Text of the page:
Professional photographers are often on deadline, and complete each project as quickly as possible. Photographic artists on the other hand, have the luxury of planning projects that can last weeks, months or even years.
Two of these artists, Harald Mante and Richard Nagler, have created vastly different books, but both are wonderful inspirations to photographers looking to create something new. The joy of both books is that it matters not what kind of camera you have, and you don’t need to learn software to follow their lead. Both of their techniques simply require subject selection and presentation.
SERIAL PHOTOGRAPHY by Harold Mante
Harald Mante originally trained to be a sign painter and later began to study art where he was influenced by the Bauhaus movement. Both influences are evident in this easy, fun approach to displaying your photos.
In its simplest concept, Serial Photography shows you how to collect “series” of photographs, related by theme, and display them to maximum effect. His finely developed sense of design makes the collection of photos work – in this case – the whole becomes greater than the sum of its parts.
A series can be the same type photos like doors, umbrellas, balloons or manhole covers. A series can also be a collection of different objects related by some theme such as shadows, doubles, glass reflections or blue objects. That’s the beauty of this book, whatever you already have in your collection can get you started and whatever interests you can keep you going.
Some favorite collections are on page 72 – people photographed from behind, page 105 – a geometrically perfect presentation of single front doors of various colors and page 148 – Swarms, a collection of collections.
Through the pages of the book, Harald shows many ways to organize and display series of photos. Tableau form (i.e. 12 identical size photos on one page) may be the simplest way to display a series, but the book is full of other display types. Each double page spread shows collection of photos, both vertical and horizontal, that make wonderful ways to re-energize all those photos presently sitting on your shelves.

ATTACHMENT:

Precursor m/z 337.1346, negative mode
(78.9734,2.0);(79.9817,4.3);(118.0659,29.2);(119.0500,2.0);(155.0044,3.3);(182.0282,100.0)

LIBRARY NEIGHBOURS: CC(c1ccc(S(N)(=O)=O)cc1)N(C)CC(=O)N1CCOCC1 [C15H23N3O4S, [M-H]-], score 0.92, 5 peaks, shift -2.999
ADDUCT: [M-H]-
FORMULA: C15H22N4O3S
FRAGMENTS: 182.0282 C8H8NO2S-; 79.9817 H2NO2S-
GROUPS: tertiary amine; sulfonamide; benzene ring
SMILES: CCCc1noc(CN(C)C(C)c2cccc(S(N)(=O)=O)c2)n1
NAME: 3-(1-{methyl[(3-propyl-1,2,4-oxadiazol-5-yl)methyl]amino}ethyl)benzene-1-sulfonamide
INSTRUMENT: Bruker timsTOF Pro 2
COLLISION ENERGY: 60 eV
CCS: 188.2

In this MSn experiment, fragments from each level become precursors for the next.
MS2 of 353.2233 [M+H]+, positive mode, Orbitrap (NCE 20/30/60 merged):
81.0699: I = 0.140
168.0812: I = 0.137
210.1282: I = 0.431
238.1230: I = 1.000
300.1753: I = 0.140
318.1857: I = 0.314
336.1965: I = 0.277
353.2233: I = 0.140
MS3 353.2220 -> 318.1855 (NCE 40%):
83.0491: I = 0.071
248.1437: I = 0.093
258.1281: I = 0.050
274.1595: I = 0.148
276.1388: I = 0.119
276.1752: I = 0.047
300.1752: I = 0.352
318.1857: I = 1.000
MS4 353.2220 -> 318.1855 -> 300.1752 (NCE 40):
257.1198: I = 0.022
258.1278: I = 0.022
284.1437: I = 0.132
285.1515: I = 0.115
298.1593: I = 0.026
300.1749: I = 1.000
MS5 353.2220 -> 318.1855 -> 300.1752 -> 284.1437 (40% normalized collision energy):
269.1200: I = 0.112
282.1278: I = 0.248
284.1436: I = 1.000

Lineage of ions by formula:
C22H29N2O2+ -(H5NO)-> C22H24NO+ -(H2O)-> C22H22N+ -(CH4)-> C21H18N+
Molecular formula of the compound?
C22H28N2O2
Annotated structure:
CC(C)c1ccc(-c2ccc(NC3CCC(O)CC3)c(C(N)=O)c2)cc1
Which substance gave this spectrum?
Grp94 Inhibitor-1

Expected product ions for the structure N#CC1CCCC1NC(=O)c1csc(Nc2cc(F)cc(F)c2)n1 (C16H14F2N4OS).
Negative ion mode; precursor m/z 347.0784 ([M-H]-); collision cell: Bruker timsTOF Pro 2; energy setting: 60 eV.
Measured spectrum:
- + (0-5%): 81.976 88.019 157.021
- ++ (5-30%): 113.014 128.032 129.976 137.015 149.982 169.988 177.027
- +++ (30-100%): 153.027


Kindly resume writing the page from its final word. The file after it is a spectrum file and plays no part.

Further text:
Spend an hour with Serial Photography, and if you have half an ounce of artistic desire in your blood, you won’t be able to resist grabbing your camera and heading out to look for more subjects to add to your first serial collection.
Word on the Street by Richard Nagler
“Heyday into California”, an independent, non-profit publisher, released yet another wonderful book late last year. Word on the Street, Richard Nagler’s third book, displays a lifetime of wandering with his camera in a collection of photos from both coasts as well as Paris and Tel Aviv.
What sets this book apart from others is that each photo is an artful juxtaposition of one word and one person. There is no caption – you derive whatever you feel from the photo itself.
By concentrating on just those two elements, word and person, each photo can be seen and interpreted however the viewer wishes.
On page 67, a tired looking old man sits on a board under a sign high above that says “WHY?”
Page 77 shows a woman in a rainbow decorated t-shirt walking past an American flag with the word “PRIDE.”
On page 55 there is a wonderfully complex looking gentleman clothed with a blue knit ski cap, plaid pajama pants, yellow fuzzy socks above combat boots, a multicolored bath robe covered by the American flag, standing with arms outstretched in front of the letters “IS” on a store window.
Many of Nagler’s photos were a matter of serendipitous luck, being in the right place at the right time. Old time photographers refer to it as “f-8 at a 1/250th and Be There.” Other photos were a matter of coming back time and time again looking for just the right person to complete his vision.
In actuality, Nagler had originally planned to collaborate with the great poet Allen Ginsberg on this book, with Allen penning poetic captions for each photo. Due to Ginsberg’s untimely death, the project was not to be. You, dear reader, are now left to create your own captions.